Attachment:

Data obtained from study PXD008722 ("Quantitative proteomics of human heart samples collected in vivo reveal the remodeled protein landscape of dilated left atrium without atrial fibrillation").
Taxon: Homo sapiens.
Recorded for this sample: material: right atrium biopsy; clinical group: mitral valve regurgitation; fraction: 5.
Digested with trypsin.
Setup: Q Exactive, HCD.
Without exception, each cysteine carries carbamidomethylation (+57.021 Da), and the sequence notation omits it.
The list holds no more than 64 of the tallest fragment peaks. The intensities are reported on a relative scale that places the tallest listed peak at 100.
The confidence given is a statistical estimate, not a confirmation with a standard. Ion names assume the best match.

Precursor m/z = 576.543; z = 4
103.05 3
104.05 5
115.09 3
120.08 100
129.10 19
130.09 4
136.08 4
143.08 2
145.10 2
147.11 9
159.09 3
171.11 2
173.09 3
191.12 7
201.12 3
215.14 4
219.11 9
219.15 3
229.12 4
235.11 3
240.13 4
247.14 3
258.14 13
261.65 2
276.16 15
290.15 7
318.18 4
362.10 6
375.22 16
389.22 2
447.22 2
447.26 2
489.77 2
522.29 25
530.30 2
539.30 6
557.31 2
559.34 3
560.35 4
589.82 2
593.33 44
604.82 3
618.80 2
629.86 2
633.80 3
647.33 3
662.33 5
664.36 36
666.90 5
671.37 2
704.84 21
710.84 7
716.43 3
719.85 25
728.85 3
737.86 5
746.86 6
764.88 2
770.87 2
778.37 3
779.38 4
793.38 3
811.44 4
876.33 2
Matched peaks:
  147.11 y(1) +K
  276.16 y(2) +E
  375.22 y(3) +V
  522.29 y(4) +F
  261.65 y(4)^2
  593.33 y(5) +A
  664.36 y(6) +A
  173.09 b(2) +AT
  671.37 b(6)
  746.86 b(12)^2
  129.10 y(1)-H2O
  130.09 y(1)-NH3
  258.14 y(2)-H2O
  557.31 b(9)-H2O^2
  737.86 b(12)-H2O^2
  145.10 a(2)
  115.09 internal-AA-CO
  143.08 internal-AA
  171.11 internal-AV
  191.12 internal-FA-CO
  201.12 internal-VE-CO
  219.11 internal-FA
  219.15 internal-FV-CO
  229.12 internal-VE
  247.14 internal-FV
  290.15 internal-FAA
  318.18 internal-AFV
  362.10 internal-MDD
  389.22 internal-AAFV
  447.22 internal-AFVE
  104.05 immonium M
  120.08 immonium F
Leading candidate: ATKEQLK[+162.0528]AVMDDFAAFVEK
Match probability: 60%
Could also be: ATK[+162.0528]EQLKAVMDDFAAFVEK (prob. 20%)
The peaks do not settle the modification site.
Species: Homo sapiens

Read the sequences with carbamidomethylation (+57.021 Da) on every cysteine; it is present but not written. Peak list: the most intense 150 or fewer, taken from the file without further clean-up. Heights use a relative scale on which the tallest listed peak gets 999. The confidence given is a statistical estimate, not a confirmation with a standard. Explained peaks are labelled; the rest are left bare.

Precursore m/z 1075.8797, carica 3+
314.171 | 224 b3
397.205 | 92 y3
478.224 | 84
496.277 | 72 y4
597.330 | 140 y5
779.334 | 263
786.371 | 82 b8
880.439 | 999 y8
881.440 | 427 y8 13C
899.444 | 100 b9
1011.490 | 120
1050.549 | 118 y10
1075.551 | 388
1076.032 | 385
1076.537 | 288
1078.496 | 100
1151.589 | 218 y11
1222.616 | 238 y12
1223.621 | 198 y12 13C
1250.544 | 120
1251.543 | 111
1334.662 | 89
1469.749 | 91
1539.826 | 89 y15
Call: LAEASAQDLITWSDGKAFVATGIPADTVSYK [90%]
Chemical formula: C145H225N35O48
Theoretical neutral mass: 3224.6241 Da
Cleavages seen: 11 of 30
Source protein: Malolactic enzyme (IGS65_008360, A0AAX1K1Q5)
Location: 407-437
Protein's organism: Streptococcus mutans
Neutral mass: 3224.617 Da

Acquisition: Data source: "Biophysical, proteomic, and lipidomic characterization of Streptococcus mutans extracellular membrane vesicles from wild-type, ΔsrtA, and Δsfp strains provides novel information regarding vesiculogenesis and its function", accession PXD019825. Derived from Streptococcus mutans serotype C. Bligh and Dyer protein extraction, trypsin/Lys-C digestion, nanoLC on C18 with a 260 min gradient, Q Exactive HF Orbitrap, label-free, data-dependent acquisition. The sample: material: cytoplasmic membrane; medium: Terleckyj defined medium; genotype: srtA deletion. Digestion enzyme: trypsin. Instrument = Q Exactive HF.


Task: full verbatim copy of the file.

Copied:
Data obtained from study PXD008722 ("Quantitative proteomics of human heart samples collected in vivo reveal the remodeled protein landscape of dilated left atrium without atrial fibrillation").
Taxon: Homo sapiens.
Recorded for this sample: material: right atrium biopsy; clinical group: mitral valve regurgitation; fraction: 5.
Digested with trypsin.
Setup: Q Exactive, HCD.
Without exception, each cysteine carries carbamidomethylation (+57.021 Da), and the sequence notation omits it.
The list holds no more than 64 of the tallest fragment peaks. The intensities are reported on a relative scale that places the tallest listed peak at 100.
The confidence given is a statistical estimate, not a confirmation with a standard. Ion names assume the best match.

Precursor m/z = 576.543; z = 4
103.05 3
104.05 5
115.09 3
120.08 100
129.10 19
130.09 4
136.08 4
143.08 2
145.10 2
147.11 9
159.09 3
171.11 2
173.09 3
191.12 7
201.12 3
215.14 4
219.11 9
219.15 3
229.12 4
235.11 3
240.13 4
247.14 3
258.14 13
261.65 2
276.16 15
290.15 7
318.18 4
362.10 6
375.22 16
389.22 2
447.22 2
447.26 2
489.77 2
522.29 25
530.30 2
539.30 6
557.31 2
559.34 3
560.35 4
589.82 2
593.33 44
604.82 3
618.80 2
629.86 2
633.80 3
647.33 3
662.33 5
664.36 36
666.90 5
671.37 2
704.84 21
710.84 7
716.43 3
719.85 25
728.85 3
737.86 5
746.86 6
764.88 2
770.87 2
778.37 3
779.38 4
793.38 3
811.44 4
876.33 2
Matched peaks:
  147.11 y(1) +K
  276.16 y(2) +E
  375.22 y(3) +V
  522.29 y(4) +F
  261.65 y(4)^2
  593.33 y(5) +A
  664.36 y(6) +A
  173.09 b(2) +AT
  671.37 b(6)
  746.86 b(12)^2
  129.10 y(1)-H2O
  130.09 y(1)-NH3
  258.14 y(2)-H2O
  557.31 b(9)-H2O^2
  737.86 b(12)-H2O^2
  145.10 a(2)
  115.09 internal-AA-CO
  143.08 internal-AA
  171.11 internal-AV
  191.12 internal-FA-CO
  201.12 internal-VE-CO
  219.11 internal-FA
  219.15 internal-FV-CO
  229.12 internal-VE
  247.14 internal-FV
  290.15 internal-FAA
  318.18 internal-AFV
  362.10 internal-MDD
  389.22 internal-AAFV
  447.22 internal-AFVE
  104.05 immonium M
  120.08 immonium F
Leading candidate: ATKEQLK[+162.0528]AVMDDFAAFVEK
Match probability: 60%
Could also be: ATK[+162.0528]EQLKAVMDDFAAFVEK (prob. 20%)
The peaks do not settle the modification site.
Species: Homo sapiens

Read the sequences with carbamidomethylation (+57.021 Da) on every cysteine; it is present but not written. Peak list: the most intense 150 or fewer, taken from the file without further clean-up. Heights use a relative scale on which the tallest listed peak gets 999. The confidence given is a statistical estimate, not a confirmation with a standard. Explained peaks are labelled; the rest are left bare.

Precursore m/z 1075.8797, carica 3+
314.171 | 224 b3
397.205 | 92 y3
478.224 | 84
496.277 | 72 y4
597.330 | 140 y5
779.334 | 263
786.371 | 82 b8
880.439 | 999 y8
881.440 | 427 y8 13C
899.444 | 100 b9
1011.490 | 120
1050.549 | 118 y10
1075.551 | 388
1076.032 | 385
1076.537 | 288
1078.496 | 100
1151.589 | 218 y11
1222.616 | 238 y12
1223.621 | 198 y12 13C
1250.544 | 120
1251.543 | 111
1334.662 | 89
1469.749 | 91
1539.826 | 89 y15
Call: LAEASAQDLITWSDGKAFVATGIPADTVSYK [90%]
Chemical formula: C145H225N35O48
Theoretical neutral mass: 3224.6241 Da
Cleavages seen: 11 of 30
Source protein: Malolactic enzyme (IGS65_008360, A0AAX1K1Q5)
Location: 407-437
Protein's organism: Streptococcus mutans
Neutral mass: 3224.617 Da

Acquisition: Data source: "Biophysical, proteomic, and lipidomic characterization of Streptococcus mutans extracellular membrane vesicles from wild-type, ΔsrtA, and Δsfp strains provides novel information regarding vesiculogenesis and its function", accession PXD019825. Derived from Streptococcus mutans serotype C. Bligh and Dyer protein extraction, trypsin/Lys-C digestion, nanoLC on C18 with a 260 min gradient, Q Exactive HF Orbitrap, label-free, data-dependent acquisition. The sample: material: cytoplasmic membrane; medium: Terleckyj defined medium; genotype: srtA deletion. Digestion enzyme: trypsin. Instrument = Q Exactive HF.